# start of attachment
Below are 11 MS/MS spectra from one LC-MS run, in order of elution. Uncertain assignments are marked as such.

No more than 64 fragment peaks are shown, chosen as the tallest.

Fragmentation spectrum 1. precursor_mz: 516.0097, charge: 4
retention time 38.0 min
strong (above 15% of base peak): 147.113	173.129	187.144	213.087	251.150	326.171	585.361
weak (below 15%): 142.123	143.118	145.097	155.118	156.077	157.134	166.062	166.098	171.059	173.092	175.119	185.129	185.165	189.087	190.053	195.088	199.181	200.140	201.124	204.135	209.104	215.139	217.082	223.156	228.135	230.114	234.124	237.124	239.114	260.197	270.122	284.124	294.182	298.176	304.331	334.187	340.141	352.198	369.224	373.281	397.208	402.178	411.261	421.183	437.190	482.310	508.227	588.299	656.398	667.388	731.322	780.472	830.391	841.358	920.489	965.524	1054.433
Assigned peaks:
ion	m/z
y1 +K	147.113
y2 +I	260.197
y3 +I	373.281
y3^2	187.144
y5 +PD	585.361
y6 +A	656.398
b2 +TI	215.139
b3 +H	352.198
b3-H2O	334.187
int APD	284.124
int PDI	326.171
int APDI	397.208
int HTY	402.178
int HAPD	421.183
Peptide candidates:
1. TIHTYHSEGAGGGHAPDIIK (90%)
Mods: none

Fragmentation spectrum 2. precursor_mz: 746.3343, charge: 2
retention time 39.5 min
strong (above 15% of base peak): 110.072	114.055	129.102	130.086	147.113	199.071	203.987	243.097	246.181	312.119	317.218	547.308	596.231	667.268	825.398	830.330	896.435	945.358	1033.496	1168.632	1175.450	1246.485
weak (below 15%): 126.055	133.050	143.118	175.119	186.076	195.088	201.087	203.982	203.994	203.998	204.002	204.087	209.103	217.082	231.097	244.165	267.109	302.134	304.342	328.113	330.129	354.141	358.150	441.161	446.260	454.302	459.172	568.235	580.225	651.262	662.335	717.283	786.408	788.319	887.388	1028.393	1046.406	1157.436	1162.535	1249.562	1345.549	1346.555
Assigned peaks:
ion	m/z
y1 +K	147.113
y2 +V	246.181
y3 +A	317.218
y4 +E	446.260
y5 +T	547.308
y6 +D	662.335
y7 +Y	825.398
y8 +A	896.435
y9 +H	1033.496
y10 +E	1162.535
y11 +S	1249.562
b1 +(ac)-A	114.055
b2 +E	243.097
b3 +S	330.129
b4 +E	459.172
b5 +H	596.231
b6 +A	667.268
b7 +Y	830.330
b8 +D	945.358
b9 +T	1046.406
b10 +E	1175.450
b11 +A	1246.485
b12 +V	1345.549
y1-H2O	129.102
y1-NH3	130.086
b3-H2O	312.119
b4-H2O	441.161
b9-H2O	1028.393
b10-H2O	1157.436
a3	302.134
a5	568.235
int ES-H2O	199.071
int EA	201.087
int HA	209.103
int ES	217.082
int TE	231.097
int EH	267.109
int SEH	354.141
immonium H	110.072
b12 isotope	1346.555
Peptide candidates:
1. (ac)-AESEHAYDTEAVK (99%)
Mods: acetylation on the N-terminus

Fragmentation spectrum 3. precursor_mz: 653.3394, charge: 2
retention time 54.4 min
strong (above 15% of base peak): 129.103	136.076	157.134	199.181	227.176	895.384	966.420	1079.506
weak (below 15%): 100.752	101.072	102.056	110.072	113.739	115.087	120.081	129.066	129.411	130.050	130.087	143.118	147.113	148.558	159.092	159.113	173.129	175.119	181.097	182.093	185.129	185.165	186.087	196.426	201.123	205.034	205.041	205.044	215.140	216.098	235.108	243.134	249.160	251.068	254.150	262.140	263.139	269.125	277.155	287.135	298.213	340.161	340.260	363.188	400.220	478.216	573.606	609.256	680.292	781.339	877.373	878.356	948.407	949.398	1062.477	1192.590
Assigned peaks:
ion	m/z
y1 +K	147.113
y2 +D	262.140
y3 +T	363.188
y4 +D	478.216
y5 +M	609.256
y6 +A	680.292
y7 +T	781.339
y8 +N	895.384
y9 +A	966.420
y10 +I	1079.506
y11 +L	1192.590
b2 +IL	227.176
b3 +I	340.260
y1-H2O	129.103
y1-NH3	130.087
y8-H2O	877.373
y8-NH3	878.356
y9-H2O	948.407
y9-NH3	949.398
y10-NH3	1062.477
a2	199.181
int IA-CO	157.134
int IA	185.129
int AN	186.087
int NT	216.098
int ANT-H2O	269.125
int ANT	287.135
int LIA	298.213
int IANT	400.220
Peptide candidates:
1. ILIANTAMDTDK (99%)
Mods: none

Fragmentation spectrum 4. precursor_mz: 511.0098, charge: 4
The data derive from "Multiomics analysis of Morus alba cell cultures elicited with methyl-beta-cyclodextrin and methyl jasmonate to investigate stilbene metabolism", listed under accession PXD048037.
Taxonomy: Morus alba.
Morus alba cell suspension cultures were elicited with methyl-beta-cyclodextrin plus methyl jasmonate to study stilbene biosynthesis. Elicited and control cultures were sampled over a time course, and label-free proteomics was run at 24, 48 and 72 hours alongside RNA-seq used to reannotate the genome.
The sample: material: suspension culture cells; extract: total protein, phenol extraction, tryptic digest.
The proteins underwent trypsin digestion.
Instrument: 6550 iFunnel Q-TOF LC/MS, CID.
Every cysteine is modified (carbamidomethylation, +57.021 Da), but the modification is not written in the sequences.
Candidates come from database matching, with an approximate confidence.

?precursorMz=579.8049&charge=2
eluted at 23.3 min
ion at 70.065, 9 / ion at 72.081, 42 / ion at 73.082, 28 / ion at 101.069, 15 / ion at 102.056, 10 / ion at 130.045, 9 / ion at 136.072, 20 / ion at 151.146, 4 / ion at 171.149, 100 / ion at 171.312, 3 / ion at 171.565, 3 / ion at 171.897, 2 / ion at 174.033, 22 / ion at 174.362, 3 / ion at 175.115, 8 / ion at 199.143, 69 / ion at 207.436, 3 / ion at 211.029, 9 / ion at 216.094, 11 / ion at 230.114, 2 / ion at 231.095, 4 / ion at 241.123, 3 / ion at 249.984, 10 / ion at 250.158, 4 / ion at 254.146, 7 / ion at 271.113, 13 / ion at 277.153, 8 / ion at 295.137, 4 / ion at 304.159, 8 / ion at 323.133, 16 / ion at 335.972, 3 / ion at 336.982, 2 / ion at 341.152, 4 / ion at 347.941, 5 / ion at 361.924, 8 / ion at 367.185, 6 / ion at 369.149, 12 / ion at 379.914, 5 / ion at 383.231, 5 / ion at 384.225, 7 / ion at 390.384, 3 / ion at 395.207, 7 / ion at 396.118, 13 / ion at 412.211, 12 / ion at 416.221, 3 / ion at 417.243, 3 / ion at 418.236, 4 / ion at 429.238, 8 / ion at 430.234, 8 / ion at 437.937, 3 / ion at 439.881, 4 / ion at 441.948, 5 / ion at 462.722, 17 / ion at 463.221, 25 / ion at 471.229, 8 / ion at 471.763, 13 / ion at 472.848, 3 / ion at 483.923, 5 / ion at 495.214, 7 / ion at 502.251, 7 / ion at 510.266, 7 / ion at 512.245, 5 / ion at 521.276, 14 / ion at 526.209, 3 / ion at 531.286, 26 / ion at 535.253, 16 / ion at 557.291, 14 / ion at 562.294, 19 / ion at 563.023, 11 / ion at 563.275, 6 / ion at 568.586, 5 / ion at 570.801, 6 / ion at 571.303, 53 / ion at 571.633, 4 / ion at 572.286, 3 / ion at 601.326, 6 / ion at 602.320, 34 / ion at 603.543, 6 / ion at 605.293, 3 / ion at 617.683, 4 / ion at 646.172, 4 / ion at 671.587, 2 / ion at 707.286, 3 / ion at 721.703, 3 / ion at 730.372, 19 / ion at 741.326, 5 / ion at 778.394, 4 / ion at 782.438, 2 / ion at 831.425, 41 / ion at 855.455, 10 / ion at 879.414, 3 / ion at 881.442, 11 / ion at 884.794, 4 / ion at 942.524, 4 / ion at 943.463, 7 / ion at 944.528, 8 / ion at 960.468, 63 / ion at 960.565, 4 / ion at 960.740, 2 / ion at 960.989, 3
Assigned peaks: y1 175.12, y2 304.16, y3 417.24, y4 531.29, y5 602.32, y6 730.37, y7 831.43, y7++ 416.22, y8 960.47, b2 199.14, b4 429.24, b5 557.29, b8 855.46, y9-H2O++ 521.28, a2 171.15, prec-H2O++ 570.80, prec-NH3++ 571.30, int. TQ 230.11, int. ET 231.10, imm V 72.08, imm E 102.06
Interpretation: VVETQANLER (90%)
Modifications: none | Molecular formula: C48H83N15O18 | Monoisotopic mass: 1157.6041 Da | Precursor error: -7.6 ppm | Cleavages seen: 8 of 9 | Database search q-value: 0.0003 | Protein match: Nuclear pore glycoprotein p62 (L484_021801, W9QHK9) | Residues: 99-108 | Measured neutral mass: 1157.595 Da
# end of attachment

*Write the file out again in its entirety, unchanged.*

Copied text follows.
Below are 11 MS/MS spectra from one LC-MS run, in order of elution. Uncertain assignments are marked as such.

No more than 64 fragment peaks are shown, chosen as the tallest.

Fragmentation spectrum 1. precursor_mz: 516.0097, charge: 4
retention time 38.0 min
strong (above 15% of base peak): 147.113	173.129	187.144	213.087	251.150	326.171	585.361
weak (below 15%): 142.123	143.118	145.097	155.118	156.077	157.134	166.062	166.098	171.059	173.092	175.119	185.129	185.165	189.087	190.053	195.088	199.181	200.140	201.124	204.135	209.104	215.139	217.082	223.156	228.135	230.114	234.124	237.124	239.114	260.197	270.122	284.124	294.182	298.176	304.331	334.187	340.141	352.198	369.224	373.281	397.208	402.178	411.261	421.183	437.190	482.310	508.227	588.299	656.398	667.388	731.322	780.472	830.391	841.358	920.489	965.524	1054.433
Assigned peaks:
ion	m/z
y1 +K	147.113
y2 +I	260.197
y3 +I	373.281
y3^2	187.144
y5 +PD	585.361
y6 +A	656.398
b2 +TI	215.139
b3 +H	352.198
b3-H2O	334.187
int APD	284.124
int PDI	326.171
int APDI	397.208
int HTY	402.178
int HAPD	421.183
Peptide candidates:
1. TIHTYHSEGAGGGHAPDIIK (90%)
Mods: none

Fragmentation spectrum 2. precursor_mz: 746.3343, charge: 2
retention time 39.5 min
strong (above 15% of base peak): 110.072	114.055	129.102	130.086	147.113	199.071	203.987	243.097	246.181	312.119	317.218	547.308	596.231	667.268	825.398	830.330	896.435	945.358	1033.496	1168.632	1175.450	1246.485
weak (below 15%): 126.055	133.050	143.118	175.119	186.076	195.088	201.087	203.982	203.994	203.998	204.002	204.087	209.103	217.082	231.097	244.165	267.109	302.134	304.342	328.113	330.129	354.141	358.150	441.161	446.260	454.302	459.172	568.235	580.225	651.262	662.335	717.283	786.408	788.319	887.388	1028.393	1046.406	1157.436	1162.535	1249.562	1345.549	1346.555
Assigned peaks:
ion	m/z
y1 +K	147.113
y2 +V	246.181
y3 +A	317.218
y4 +E	446.260
y5 +T	547.308
y6 +D	662.335
y7 +Y	825.398
y8 +A	896.435
y9 +H	1033.496
y10 +E	1162.535
y11 +S	1249.562
b1 +(ac)-A	114.055
b2 +E	243.097
b3 +S	330.129
b4 +E	459.172
b5 +H	596.231
b6 +A	667.268
b7 +Y	830.330
b8 +D	945.358
b9 +T	1046.406
b10 +E	1175.450
b11 +A	1246.485
b12 +V	1345.549
y1-H2O	129.102
y1-NH3	130.086
b3-H2O	312.119
b4-H2O	441.161
b9-H2O	1028.393
b10-H2O	1157.436
a3	302.134
a5	568.235
int ES-H2O	199.071
int EA	201.087
int HA	209.103
int ES	217.082
int TE	231.097
int EH	267.109
int SEH	354.141
immonium H	110.072
b12 isotope	1346.555
Peptide candidates:
1. (ac)-AESEHAYDTEAVK (99%)
Mods: acetylation on the N-terminus

Fragmentation spectrum 3. precursor_mz: 653.3394, charge: 2
retention time 54.4 min
strong (above 15% of base peak): 129.103	136.076	157.134	199.181	227.176	895.384	966.420	1079.506
weak (below 15%): 100.752	101.072	102.056	110.072	113.739	115.087	120.081	129.066	129.411	130.050	130.087	143.118	147.113	148.558	159.092	159.113	173.129	175.119	181.097	182.093	185.129	185.165	186.087	196.426	201.123	205.034	205.041	205.044	215.140	216.098	235.108	243.134	249.160	251.068	254.150	262.140	263.139	269.125	277.155	287.135	298.213	340.161	340.260	363.188	400.220	478.216	573.606	609.256	680.292	781.339	877.373	878.356	948.407	949.398	1062.477	1192.590
Assigned peaks:
ion	m/z
y1 +K	147.113
y2 +D	262.140
y3 +T	363.188
y4 +D	478.216
y5 +M	609.256
y6 +A	680.292
y7 +T	781.339
y8 +N	895.384
y9 +A	966.420
y10 +I	1079.506
y11 +L	1192.590
b2 +IL	227.176
b3 +I	340.260
y1-H2O	129.103
y1-NH3	130.087
y8-H2O	877.373
y8-NH3	878.356
y9-H2O	948.407
y9-NH3	949.398
y10-NH3	1062.477
a2	199.181
int IA-CO	157.134
int IA	185.129
int AN	186.087
int NT	216.098
int ANT-H2O	269.125
int ANT	287.135
int LIA	298.213
int IANT	400.220
Peptide candidates:
1. ILIANTAMDTDK (99%)
Mods: none

Fragmentation spectrum 4. precursor_mz: 511.0098, charge: 4
The data derive from "Multiomics analysis of Morus alba cell cultures elicited with methyl-beta-cyclodextrin and methyl jasmonate to investigate stilbene metabolism", listed under accession PXD048037.
Taxonomy: Morus alba.
Morus alba cell suspension cultures were elicited with methyl-beta-cyclodextrin plus methyl jasmonate to study stilbene biosynthesis. Elicited and control cultures were sampled over a time course, and label-free proteomics was run at 24, 48 and 72 hours alongside RNA-seq used to reannotate the genome.
The sample: material: suspension culture cells; extract: total protein, phenol extraction, tryptic digest.
The proteins underwent trypsin digestion.
Instrument: 6550 iFunnel Q-TOF LC/MS, CID.
Every cysteine is modified (carbamidomethylation, +57.021 Da), but the modification is not written in the sequences.
Candidates come from database matching, with an approximate confidence.

?precursorMz=579.8049&charge=2
eluted at 23.3 min
ion at 70.065, 9 / ion at 72.081, 42 / ion at 73.082, 28 / ion at 101.069, 15 / ion at 102.056, 10 / ion at 130.045, 9 / ion at 136.072, 20 / ion at 151.146, 4 / ion at 171.149, 100 / ion at 171.312, 3 / ion at 171.565, 3 / ion at 171.897, 2 / ion at 174.033, 22 / ion at 174.362, 3 / ion at 175.115, 8 / ion at 199.143, 69 / ion at 207.436, 3 / ion at 211.029, 9 / ion at 216.094, 11 / ion at 230.114, 2 / ion at 231.095, 4 / ion at 241.123, 3 / ion at 249.984, 10 / ion at 250.158, 4 / ion at 254.146, 7 / ion at 271.113, 13 / ion at 277.153, 8 / ion at 295.137, 4 / ion at 304.159, 8 / ion at 323.133, 16 / ion at 335.972, 3 / ion at 336.982, 2 / ion at 341.152, 4 / ion at 347.941, 5 / ion at 361.924, 8 / ion at 367.185, 6 / ion at 369.149, 12 / ion at 379.914, 5 / ion at 383.231, 5 / ion at 384.225, 7 / ion at 390.384, 3 / ion at 395.207, 7 / ion at 396.118, 13 / ion at 412.211, 12 / ion at 416.221, 3 / ion at 417.243, 3 / ion at 418.236, 4 / ion at 429.238, 8 / ion at 430.234, 8 / ion at 437.937, 3 / ion at 439.881, 4 / ion at 441.948, 5 / ion at 462.722, 17 / ion at 463.221, 25 / ion at 471.229, 8 / ion at 471.763, 13 / ion at 472.848, 3 / ion at 483.923, 5 / ion at 495.214, 7 / ion at 502.251, 7 / ion at 510.266, 7 / ion at 512.245, 5 / ion at 521.276, 14 / ion at 526.209, 3 / ion at 531.286, 26 / ion at 535.253, 16 / ion at 557.291, 14 / ion at 562.294, 19 / ion at 563.023, 11 / ion at 563.275, 6 / ion at 568.586, 5 / ion at 570.801, 6 / ion at 571.303, 53 / ion at 571.633, 4 / ion at 572.286, 3 / ion at 601.326, 6 / ion at 602.320, 34 / ion at 603.543, 6 / ion at 605.293, 3 / ion at 617.683, 4 / ion at 646.172, 4 / ion at 671.587, 2 / ion at 707.286, 3 / ion at 721.703, 3 / ion at 730.372, 19 / ion at 741.326, 5 / ion at 778.394, 4 / ion at 782.438, 2 / ion at 831.425, 41 / ion at 855.455, 10 / ion at 879.414, 3 / ion at 881.442, 11 / ion at 884.794, 4 / ion at 942.524, 4 / ion at 943.463, 7 / ion at 944.528, 8 / ion at 960.468, 63 / ion at 960.565, 4 / ion at 960.740, 2 / ion at 960.989, 3
Assigned peaks: y1 175.12, y2 304.16, y3 417.24, y4 531.29, y5 602.32, y6 730.37, y7 831.43, y7++ 416.22, y8 960.47, b2 199.14, b4 429.24, b5 557.29, b8 855.46, y9-H2O++ 521.28, a2 171.15, prec-H2O++ 570.80, prec-NH3++ 571.30, int. TQ 230.11, int. ET 231.10, imm V 72.08, imm E 102.06
Interpretation: VVETQANLER (90%)
Modifications: none | Molecular formula: C48H83N15O18 | Monoisotopic mass: 1157.6041 Da | Precursor error: -7.6 ppm | Cleavages seen: 8 of 9 | Database search q-value: 0.0003 | Protein match: Nuclear pore glycoprotein p62 (L484_021801, W9QHK9) | Residues: 99-108 | Measured neutral mass: 1157.595 Da